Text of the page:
An unposed photo of Monique pouring over maps to choose our route

An unposed photo of Monique pouring over maps to choose our route

In preparation, we expected the same enjoyable experience over the five weeks as we motor around “The Grand Circle,” which takes in more of the world’s most inspiring spots, these in southern Utah and Colorado, through the Four Corners and into Arizona.  Monique poured over maps, travel books and Internet downloads for three months putting together a route to expose our guests to hundreds of miles of natural beauty, several Native American cultural events and a few surprises.

I’ll now revert to the “en route mode,” meaning that this series opens with the day-to-day blogs written before, during and after the journey. As on our Canada and Alaska trip last summer, how often were able to post depended on time and technology.

Time – Several days will fly by as we hitch up and drive for long hours, stopping along the way to enjoy many of the wonders surrounding us.  On travel days, we will end the day by parking, eating and, if time allows, taking a look at local sights.

Technology – Whenever I have cellphone service through AT&T, I can tether to my new MacBook Pro (I’m not getting product placement money for this) to connect to the Internet.  Last time we were in Zion, Bryce Canyon, Mesa Verde and other national parks, there was no cell service – and we prefer it that way, since it’s our opinion that these natural wonders should be soaked up free of electronic waves.  (That’s a mantra I keep repeating to myself when I’m not able to get online.)

Now a quick note about Philippe and Solveig.  Philippe retired as a three-star general in the French Army, with a distinguished career that exposed him to several memorable challenges.  Most important to us:  he has a wonderful sense of humor, which he honed while playing practical jokes on his troops.

One thing you’ll find reassuring is that he is a great fan of America and its way of life.  He once described to me the attitude of Europeans towards America as similar to a parent who disapproves of his child’s behavior, even though he is jealous of the child.

His wife of 40 years, Solveig, has been an important part of his life and career, being the perfect hostess and advisor to the newly commissioned officers serving under her husband.  We’ll never forget how surprised she was at the way we talked to people we met in RV parks, on hiking trails and in restaurants on our last trip – they never do that in Europe!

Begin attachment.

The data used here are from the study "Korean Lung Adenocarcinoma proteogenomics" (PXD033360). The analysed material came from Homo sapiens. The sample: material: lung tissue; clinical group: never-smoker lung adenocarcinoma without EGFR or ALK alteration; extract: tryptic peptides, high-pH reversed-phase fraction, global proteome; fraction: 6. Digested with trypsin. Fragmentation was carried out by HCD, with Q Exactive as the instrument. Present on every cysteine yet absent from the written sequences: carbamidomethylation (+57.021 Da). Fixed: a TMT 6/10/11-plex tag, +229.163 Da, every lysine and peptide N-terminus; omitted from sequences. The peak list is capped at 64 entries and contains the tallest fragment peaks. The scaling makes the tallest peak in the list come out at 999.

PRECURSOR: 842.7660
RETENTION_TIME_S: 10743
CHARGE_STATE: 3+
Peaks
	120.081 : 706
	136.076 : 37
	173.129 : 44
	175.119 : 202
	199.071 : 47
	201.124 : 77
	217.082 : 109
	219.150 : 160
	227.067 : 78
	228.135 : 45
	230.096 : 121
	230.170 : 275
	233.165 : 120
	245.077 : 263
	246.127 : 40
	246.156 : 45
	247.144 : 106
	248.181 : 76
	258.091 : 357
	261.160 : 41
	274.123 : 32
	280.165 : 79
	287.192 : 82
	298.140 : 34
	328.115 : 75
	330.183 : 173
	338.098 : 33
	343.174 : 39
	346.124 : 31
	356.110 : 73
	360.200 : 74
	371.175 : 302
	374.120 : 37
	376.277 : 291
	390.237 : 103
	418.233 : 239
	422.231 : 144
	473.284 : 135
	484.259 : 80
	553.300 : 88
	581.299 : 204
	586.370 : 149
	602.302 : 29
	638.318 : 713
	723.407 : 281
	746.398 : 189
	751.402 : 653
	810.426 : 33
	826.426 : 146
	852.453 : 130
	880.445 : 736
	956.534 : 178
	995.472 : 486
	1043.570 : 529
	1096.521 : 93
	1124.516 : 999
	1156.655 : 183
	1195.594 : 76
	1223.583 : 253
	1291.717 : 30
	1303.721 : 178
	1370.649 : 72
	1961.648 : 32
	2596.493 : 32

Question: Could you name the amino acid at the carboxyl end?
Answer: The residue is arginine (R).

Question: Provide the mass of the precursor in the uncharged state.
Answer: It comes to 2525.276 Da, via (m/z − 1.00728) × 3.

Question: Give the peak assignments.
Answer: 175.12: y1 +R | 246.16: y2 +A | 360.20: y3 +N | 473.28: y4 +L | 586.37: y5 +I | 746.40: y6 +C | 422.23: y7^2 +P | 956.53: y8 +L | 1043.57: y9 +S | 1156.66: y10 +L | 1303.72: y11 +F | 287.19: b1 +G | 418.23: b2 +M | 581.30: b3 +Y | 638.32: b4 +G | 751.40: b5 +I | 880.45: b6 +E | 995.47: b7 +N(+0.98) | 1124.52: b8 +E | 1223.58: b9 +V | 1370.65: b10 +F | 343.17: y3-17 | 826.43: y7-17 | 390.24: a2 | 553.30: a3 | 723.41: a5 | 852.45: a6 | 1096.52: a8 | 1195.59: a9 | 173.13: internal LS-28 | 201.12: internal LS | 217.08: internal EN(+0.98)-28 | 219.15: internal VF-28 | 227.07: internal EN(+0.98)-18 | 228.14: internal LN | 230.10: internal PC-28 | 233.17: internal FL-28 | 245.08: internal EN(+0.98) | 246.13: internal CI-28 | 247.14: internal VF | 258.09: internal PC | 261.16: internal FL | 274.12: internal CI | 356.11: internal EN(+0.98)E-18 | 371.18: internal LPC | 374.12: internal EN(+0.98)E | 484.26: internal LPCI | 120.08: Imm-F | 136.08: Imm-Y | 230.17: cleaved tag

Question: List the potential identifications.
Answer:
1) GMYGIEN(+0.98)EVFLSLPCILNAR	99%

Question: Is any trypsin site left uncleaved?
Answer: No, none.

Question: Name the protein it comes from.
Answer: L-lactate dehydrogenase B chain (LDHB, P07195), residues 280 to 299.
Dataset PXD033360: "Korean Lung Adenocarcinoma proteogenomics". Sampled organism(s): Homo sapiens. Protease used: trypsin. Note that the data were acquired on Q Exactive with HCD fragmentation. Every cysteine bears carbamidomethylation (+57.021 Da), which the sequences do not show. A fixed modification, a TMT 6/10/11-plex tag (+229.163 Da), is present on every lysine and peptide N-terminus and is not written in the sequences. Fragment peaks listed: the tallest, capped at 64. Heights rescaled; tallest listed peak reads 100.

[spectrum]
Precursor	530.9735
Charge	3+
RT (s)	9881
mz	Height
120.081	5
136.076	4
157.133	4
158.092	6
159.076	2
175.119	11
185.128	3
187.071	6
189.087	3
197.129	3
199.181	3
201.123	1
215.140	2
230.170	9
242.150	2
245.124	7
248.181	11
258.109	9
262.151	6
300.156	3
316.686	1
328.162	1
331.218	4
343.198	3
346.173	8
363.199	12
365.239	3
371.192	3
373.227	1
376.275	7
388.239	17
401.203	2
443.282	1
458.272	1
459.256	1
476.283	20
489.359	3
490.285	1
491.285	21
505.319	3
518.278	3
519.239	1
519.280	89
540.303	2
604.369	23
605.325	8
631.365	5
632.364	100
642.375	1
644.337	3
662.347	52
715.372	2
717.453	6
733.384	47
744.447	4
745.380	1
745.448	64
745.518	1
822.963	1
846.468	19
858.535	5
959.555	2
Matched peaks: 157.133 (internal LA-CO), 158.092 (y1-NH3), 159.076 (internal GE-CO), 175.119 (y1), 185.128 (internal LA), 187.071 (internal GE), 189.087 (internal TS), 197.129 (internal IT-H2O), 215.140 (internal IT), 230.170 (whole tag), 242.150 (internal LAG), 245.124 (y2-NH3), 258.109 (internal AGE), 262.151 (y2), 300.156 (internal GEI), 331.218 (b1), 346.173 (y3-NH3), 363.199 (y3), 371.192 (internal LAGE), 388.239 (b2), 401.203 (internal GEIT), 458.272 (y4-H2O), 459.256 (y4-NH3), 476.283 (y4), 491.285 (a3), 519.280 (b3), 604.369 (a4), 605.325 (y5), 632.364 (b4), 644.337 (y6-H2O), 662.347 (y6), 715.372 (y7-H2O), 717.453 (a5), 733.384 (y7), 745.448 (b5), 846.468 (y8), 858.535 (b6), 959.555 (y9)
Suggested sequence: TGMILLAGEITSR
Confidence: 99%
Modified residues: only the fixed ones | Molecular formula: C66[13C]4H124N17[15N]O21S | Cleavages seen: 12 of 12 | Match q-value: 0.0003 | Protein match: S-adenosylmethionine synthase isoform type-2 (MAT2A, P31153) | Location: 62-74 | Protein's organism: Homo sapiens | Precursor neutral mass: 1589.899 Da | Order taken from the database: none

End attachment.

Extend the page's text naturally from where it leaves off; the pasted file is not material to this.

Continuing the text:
Solveig Gets Guidance from a German Hiker in Yosemite

Solveig Gets Guidance from a German Hiker in Yosemite

On our earlier trip, by the time we hit a trail in Yosemite National Park, we were delighted that she was the one starting conversations with hikers, particularly those who spoke French and German.  Incidentally, we all speak English (I don’t speak French).

Monique’s plans take us to many of the most beautiful places on Earth.  But it hurts her every time she had to bypass places that were too remote to visit in just five weeks on the road.  What we will see will still make this a never-to-be-forgotten journey for the four of us, and hopefully for you, too.

In an unsigned Comment to our San Diego blog, a reader wrote, “You see colorful people…Go have Breakfast or Lunch @ the Big Kitchen in Golden Hill Area located @ 30th and Grape.  Little be it known that Whoopi Goldberg worked there.” We consider that the type of interesting input from readers that we all learn from.  If you have experiences about places we missed while on our route, we’d all love to read about your favorite memories in the Comments section.

This Is Home for 4 Over the Next 5 Weeks

This Is Home for 4 Over the Next 5 Weeks

This week is hectic as we prepare to move everything we’ll need from our cabin into the trailer and recheck the tires, batteries, etc.  IT’S EXCITING!

From the “Never-Bored RVers,” We’ll see you on down the road.

First published on AmeriGOrv.com

* In reference to Nellis Air Force Base, in a future blog I will write about military campgrounds.

© All photos by Barry Zander.   All rights reserved